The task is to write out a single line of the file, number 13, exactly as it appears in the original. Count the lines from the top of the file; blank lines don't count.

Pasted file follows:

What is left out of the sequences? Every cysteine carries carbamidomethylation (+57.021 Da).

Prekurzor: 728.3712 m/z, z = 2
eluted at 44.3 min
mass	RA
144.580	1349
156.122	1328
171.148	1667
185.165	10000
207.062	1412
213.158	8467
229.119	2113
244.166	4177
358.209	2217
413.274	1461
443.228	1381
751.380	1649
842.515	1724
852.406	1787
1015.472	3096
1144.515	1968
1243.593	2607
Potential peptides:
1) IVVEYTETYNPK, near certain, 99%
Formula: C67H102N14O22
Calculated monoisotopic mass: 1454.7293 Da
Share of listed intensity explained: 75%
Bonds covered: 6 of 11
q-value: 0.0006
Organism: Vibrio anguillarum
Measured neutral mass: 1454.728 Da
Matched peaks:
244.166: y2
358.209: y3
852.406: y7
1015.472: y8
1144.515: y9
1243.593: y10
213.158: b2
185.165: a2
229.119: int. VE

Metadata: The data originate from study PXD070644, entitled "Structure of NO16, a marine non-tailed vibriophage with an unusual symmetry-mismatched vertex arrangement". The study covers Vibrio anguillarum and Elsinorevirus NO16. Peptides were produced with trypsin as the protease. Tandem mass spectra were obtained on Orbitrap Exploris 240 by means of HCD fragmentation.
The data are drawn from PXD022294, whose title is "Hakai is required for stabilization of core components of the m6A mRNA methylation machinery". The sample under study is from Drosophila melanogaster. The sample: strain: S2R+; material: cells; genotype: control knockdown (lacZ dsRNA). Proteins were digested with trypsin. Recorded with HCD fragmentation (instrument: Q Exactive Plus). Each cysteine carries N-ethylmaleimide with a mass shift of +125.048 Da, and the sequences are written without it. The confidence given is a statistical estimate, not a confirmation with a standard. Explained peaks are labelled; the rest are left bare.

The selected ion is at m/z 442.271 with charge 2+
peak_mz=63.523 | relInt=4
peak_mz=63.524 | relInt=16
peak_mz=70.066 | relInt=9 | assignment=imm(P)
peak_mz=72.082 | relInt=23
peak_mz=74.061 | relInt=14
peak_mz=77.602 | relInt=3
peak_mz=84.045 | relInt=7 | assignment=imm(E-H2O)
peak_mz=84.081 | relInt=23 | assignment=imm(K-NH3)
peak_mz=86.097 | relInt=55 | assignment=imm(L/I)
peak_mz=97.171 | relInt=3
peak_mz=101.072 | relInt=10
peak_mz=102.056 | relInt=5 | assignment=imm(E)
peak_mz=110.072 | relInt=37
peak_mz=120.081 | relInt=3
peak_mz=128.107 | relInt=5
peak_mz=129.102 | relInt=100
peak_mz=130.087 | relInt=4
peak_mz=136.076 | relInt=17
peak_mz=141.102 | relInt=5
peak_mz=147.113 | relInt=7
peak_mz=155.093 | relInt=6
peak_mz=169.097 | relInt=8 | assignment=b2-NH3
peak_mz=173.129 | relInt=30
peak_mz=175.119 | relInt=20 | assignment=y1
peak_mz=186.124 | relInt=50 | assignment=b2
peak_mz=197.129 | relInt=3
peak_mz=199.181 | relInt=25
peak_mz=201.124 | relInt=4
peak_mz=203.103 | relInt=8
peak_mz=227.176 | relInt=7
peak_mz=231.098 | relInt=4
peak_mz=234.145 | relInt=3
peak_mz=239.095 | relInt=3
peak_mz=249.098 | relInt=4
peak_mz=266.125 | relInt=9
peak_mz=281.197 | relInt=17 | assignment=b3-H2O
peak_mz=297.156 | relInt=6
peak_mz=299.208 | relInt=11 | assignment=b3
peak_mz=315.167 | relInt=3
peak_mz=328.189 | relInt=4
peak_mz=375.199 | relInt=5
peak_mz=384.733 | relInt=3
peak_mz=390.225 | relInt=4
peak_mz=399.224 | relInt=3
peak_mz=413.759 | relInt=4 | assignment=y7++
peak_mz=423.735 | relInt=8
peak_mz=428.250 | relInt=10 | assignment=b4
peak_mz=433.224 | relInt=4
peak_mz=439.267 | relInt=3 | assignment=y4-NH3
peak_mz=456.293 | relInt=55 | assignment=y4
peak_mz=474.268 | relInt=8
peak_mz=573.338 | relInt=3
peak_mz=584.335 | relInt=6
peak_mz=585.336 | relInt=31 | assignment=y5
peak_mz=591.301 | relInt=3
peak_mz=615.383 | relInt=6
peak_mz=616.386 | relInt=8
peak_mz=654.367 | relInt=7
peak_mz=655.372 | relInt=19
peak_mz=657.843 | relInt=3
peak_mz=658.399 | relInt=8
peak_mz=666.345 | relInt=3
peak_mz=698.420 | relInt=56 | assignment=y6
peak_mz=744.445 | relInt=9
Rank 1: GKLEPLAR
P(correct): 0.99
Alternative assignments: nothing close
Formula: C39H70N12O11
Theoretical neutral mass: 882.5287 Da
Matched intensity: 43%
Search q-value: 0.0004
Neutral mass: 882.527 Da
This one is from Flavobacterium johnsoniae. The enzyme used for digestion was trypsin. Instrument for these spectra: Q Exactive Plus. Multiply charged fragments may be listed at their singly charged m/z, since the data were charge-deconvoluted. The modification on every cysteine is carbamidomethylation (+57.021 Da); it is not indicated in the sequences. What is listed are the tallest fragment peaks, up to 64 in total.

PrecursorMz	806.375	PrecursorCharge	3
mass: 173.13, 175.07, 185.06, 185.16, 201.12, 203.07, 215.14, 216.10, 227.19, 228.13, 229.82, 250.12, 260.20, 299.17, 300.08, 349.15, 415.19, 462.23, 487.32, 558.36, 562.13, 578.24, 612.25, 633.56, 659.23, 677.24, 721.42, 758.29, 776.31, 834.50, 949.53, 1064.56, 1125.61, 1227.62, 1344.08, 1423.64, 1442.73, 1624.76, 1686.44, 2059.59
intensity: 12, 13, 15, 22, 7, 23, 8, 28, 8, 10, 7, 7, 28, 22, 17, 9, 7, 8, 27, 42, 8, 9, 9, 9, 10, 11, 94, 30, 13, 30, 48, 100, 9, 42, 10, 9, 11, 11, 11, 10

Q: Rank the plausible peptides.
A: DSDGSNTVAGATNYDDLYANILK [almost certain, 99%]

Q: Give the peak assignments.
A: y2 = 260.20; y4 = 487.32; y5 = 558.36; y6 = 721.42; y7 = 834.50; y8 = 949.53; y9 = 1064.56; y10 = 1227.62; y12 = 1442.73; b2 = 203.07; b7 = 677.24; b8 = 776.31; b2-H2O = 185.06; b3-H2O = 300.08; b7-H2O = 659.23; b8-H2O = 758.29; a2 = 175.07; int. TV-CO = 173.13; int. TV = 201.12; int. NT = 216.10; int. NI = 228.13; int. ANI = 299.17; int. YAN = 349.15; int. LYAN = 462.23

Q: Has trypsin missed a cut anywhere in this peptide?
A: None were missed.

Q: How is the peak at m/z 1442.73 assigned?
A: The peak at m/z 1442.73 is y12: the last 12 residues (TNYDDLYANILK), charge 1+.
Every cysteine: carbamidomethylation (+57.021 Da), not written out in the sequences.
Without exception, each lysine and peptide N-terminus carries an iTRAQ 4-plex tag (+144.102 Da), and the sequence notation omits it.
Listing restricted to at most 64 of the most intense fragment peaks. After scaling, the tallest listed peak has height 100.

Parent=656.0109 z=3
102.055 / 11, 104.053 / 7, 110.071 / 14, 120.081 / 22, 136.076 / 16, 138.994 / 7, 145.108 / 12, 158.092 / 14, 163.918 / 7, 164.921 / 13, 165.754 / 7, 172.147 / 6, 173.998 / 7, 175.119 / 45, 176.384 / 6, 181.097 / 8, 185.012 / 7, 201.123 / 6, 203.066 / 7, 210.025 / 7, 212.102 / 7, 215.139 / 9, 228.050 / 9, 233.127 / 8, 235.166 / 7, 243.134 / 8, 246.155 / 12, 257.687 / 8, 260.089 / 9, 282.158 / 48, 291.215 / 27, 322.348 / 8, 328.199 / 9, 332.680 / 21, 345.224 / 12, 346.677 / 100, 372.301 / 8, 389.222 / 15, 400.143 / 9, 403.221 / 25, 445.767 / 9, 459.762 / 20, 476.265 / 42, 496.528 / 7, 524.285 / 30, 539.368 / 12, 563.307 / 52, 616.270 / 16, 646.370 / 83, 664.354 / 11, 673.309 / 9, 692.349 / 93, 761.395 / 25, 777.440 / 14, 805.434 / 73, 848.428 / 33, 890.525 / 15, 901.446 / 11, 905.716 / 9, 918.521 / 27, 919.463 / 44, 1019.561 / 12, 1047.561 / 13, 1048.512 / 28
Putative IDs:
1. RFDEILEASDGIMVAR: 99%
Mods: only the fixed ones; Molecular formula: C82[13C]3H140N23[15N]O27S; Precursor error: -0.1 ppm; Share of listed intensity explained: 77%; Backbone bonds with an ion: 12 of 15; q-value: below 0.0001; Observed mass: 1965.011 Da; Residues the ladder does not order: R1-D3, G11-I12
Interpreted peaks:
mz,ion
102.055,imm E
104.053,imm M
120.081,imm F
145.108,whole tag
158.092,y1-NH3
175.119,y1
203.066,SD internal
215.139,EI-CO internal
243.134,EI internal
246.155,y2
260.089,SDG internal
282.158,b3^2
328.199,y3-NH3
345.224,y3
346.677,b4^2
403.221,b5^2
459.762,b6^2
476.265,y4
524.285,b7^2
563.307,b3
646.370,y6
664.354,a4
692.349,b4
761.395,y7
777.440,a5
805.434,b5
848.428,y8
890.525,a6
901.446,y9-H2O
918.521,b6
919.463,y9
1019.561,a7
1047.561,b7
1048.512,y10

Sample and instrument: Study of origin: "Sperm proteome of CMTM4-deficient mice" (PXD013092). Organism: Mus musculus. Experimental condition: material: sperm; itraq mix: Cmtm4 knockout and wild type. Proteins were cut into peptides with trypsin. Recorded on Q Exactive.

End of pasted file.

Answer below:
358.209	2217